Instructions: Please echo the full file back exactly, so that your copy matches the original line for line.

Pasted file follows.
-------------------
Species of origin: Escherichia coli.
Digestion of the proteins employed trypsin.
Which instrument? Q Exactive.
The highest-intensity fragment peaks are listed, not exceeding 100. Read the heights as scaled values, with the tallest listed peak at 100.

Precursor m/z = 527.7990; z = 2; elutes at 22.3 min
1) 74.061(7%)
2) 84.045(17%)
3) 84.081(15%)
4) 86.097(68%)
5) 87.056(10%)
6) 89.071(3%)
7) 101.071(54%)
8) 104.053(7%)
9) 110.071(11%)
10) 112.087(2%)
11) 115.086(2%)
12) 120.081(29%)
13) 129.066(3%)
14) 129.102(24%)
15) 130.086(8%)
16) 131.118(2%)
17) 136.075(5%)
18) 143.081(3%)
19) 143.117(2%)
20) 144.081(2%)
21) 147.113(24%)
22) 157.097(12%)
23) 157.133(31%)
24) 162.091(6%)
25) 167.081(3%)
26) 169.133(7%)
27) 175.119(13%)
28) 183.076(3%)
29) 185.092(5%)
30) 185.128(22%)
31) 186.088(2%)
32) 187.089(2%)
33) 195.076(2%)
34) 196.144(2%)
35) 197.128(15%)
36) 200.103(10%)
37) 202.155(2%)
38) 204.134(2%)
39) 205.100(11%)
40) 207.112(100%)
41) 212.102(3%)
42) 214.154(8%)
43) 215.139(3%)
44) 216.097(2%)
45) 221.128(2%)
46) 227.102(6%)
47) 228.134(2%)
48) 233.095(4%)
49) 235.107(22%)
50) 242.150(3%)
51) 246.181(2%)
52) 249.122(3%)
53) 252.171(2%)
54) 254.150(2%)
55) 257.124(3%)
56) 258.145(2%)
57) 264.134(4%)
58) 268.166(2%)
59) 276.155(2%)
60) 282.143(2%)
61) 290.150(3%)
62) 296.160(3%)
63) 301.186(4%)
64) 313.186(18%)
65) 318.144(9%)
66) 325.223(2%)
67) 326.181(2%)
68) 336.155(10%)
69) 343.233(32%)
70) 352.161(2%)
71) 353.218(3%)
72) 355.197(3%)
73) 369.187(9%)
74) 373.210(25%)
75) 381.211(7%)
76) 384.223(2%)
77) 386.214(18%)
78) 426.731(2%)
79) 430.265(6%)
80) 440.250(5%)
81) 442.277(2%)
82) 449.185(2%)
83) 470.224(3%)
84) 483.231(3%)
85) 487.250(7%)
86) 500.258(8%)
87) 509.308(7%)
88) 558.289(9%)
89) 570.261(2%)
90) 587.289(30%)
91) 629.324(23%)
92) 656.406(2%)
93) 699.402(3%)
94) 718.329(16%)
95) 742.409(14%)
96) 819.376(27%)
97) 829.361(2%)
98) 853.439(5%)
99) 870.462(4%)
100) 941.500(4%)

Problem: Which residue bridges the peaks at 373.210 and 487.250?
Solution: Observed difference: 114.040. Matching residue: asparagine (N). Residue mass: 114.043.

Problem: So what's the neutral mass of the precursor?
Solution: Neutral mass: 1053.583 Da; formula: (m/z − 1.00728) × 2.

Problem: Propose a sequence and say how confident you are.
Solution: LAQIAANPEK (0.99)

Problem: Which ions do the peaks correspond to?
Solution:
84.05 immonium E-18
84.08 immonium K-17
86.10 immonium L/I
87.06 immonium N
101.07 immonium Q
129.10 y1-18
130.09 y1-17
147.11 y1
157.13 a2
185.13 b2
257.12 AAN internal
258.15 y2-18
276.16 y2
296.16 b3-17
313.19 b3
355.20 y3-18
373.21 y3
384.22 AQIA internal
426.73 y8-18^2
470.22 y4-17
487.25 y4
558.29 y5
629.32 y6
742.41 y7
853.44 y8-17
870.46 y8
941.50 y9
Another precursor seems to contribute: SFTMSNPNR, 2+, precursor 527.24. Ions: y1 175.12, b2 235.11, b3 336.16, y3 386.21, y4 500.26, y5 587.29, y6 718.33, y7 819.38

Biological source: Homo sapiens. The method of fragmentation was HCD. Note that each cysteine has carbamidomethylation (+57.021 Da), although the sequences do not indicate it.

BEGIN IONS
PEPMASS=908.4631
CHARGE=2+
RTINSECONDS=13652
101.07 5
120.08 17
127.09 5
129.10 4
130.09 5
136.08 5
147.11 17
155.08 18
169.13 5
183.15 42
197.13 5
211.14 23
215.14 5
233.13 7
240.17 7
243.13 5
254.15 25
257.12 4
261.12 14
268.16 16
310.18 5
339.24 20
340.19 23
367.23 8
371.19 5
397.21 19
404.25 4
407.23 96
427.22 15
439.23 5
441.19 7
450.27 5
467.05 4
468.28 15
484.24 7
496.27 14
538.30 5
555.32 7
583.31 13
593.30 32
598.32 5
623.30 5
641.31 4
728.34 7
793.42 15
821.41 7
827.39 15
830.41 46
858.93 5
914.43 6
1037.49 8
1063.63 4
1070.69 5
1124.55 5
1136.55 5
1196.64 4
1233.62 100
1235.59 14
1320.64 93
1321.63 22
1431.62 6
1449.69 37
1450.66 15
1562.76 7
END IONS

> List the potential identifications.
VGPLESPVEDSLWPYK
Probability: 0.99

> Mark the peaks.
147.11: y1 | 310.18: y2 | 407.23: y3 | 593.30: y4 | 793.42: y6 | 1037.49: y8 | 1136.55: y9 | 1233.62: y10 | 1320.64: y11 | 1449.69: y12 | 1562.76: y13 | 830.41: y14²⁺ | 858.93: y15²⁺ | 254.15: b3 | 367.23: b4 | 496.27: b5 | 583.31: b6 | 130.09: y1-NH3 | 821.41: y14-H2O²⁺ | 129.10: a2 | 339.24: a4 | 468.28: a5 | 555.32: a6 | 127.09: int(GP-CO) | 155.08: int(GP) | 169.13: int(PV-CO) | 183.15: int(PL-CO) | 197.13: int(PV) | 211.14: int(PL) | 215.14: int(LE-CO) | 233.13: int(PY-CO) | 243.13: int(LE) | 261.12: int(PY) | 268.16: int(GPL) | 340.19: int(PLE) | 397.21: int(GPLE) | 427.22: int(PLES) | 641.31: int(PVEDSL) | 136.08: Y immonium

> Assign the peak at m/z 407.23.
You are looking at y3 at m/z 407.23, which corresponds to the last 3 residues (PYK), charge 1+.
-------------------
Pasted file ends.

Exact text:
Species of origin: Escherichia coli.
Digestion of the proteins employed trypsin.
Which instrument? Q Exactive.
The highest-intensity fragment peaks are listed, not exceeding 100. Read the heights as scaled values, with the tallest listed peak at 100.

Precursor m/z = 527.7990; z = 2; elutes at 22.3 min
1) 74.061(7%)
2) 84.045(17%)
3) 84.081(15%)
4) 86.097(68%)
5) 87.056(10%)
6) 89.071(3%)
7) 101.071(54%)
8) 104.053(7%)
9) 110.071(11%)
10) 112.087(2%)
11) 115.086(2%)
12) 120.081(29%)
13) 129.066(3%)
14) 129.102(24%)
15) 130.086(8%)
16) 131.118(2%)
17) 136.075(5%)
18) 143.081(3%)
19) 143.117(2%)
20) 144.081(2%)
21) 147.113(24%)
22) 157.097(12%)
23) 157.133(31%)
24) 162.091(6%)
25) 167.081(3%)
26) 169.133(7%)
27) 175.119(13%)
28) 183.076(3%)
29) 185.092(5%)
30) 185.128(22%)
31) 186.088(2%)
32) 187.089(2%)
33) 195.076(2%)
34) 196.144(2%)
35) 197.128(15%)
36) 200.103(10%)
37) 202.155(2%)
38) 204.134(2%)
39) 205.100(11%)
40) 207.112(100%)
41) 212.102(3%)
42) 214.154(8%)
43) 215.139(3%)
44) 216.097(2%)
45) 221.128(2%)
46) 227.102(6%)
47) 228.134(2%)
48) 233.095(4%)
49) 235.107(22%)
50) 242.150(3%)
51) 246.181(2%)
52) 249.122(3%)
53) 252.171(2%)
54) 254.150(2%)
55) 257.124(3%)
56) 258.145(2%)
57) 264.134(4%)
58) 268.166(2%)
59) 276.155(2%)
60) 282.143(2%)
61) 290.150(3%)
62) 296.160(3%)
63) 301.186(4%)
64) 313.186(18%)
65) 318.144(9%)
66) 325.223(2%)
67) 326.181(2%)
68) 336.155(10%)
69) 343.233(32%)
70) 352.161(2%)
71) 353.218(3%)
72) 355.197(3%)
73) 369.187(9%)
74) 373.210(25%)
75) 381.211(7%)
76) 384.223(2%)
77) 386.214(18%)
78) 426.731(2%)
79) 430.265(6%)
80) 440.250(5%)
81) 442.277(2%)
82) 449.185(2%)
83) 470.224(3%)
84) 483.231(3%)
85) 487.250(7%)
86) 500.258(8%)
87) 509.308(7%)
88) 558.289(9%)
89) 570.261(2%)
90) 587.289(30%)
91) 629.324(23%)
92) 656.406(2%)
93) 699.402(3%)
94) 718.329(16%)
95) 742.409(14%)
96) 819.376(27%)
97) 829.361(2%)
98) 853.439(5%)
99) 870.462(4%)
100) 941.500(4%)

Problem: Which residue bridges the peaks at 373.210 and 487.250?
Solution: Observed difference: 114.040. Matching residue: asparagine (N). Residue mass: 114.043.

Problem: So what's the neutral mass of the precursor?
Solution: Neutral mass: 1053.583 Da; formula: (m/z − 1.00728) × 2.

Problem: Propose a sequence and say how confident you are.
Solution: LAQIAANPEK (0.99)

Problem: Which ions do the peaks correspond to?
Solution:
84.05 immonium E-18
84.08 immonium K-17
86.10 immonium L/I
87.06 immonium N
101.07 immonium Q
129.10 y1-18
130.09 y1-17
147.11 y1
157.13 a2
185.13 b2
257.12 AAN internal
258.15 y2-18
276.16 y2
296.16 b3-17
313.19 b3
355.20 y3-18
373.21 y3
384.22 AQIA internal
426.73 y8-18^2
470.22 y4-17
487.25 y4
558.29 y5
629.32 y6
742.41 y7
853.44 y8-17
870.46 y8
941.50 y9
Another precursor seems to contribute: SFTMSNPNR, 2+, precursor 527.24. Ions: y1 175.12, b2 235.11, b3 336.16, y3 386.21, y4 500.26, y5 587.29, y6 718.33, y7 819.38

Biological source: Homo sapiens. The method of fragmentation was HCD. Note that each cysteine has carbamidomethylation (+57.021 Da), although the sequences do not indicate it.

BEGIN IONS
PEPMASS=908.4631
CHARGE=2+
RTINSECONDS=13652
101.07 5
120.08 17
127.09 5
129.10 4
130.09 5
136.08 5
147.11 17
155.08 18
169.13 5
183.15 42
197.13 5
211.14 23
215.14 5
233.13 7
240.17 7
243.13 5
254.15 25
257.12 4
261.12 14
268.16 16
310.18 5
339.24 20
340.19 23
367.23 8
371.19 5
397.21 19
404.25 4
407.23 96
427.22 15
439.23 5
441.19 7
450.27 5
467.05 4
468.28 15
484.24 7
496.27 14
538.30 5
555.32 7
583.31 13
593.30 32
598.32 5
623.30 5
641.31 4
728.34 7
793.42 15
821.41 7
827.39 15
830.41 46
858.93 5
914.43 6
1037.49 8
1063.63 4
1070.69 5
1124.55 5
1136.55 5
1196.64 4
1233.62 100
1235.59 14
1320.64 93
1321.63 22
1431.62 6
1449.69 37
1450.66 15
1562.76 7
END IONS

> List the potential identifications.
VGPLESPVEDSLWPYK
Probability: 0.99

> Mark the peaks.
147.11: y1 | 310.18: y2 | 407.23: y3 | 593.30: y4 | 793.42: y6 | 1037.49: y8 | 1136.55: y9 | 1233.62: y10 | 1320.64: y11 | 1449.69: y12 | 1562.76: y13 | 830.41: y14²⁺ | 858.93: y15²⁺ | 254.15: b3 | 367.23: b4 | 496.27: b5 | 583.31: b6 | 130.09: y1-NH3 | 821.41: y14-H2O²⁺ | 129.10: a2 | 339.24: a4 | 468.28: a5 | 555.32: a6 | 127.09: int(GP-CO) | 155.08: int(GP) | 169.13: int(PV-CO) | 183.15: int(PL-CO) | 197.13: int(PV) | 211.14: int(PL) | 215.14: int(LE-CO) | 233.13: int(PY-CO) | 243.13: int(LE) | 261.12: int(PY) | 268.16: int(GPL) | 340.19: int(PLE) | 397.21: int(GPLE) | 427.22: int(PLES) | 641.31: int(PVEDSL) | 136.08: Y immonium

> Assign the peak at m/z 407.23.
You are looking at y3 at m/z 407.23, which corresponds to the last 3 residues (PYK), charge 1+.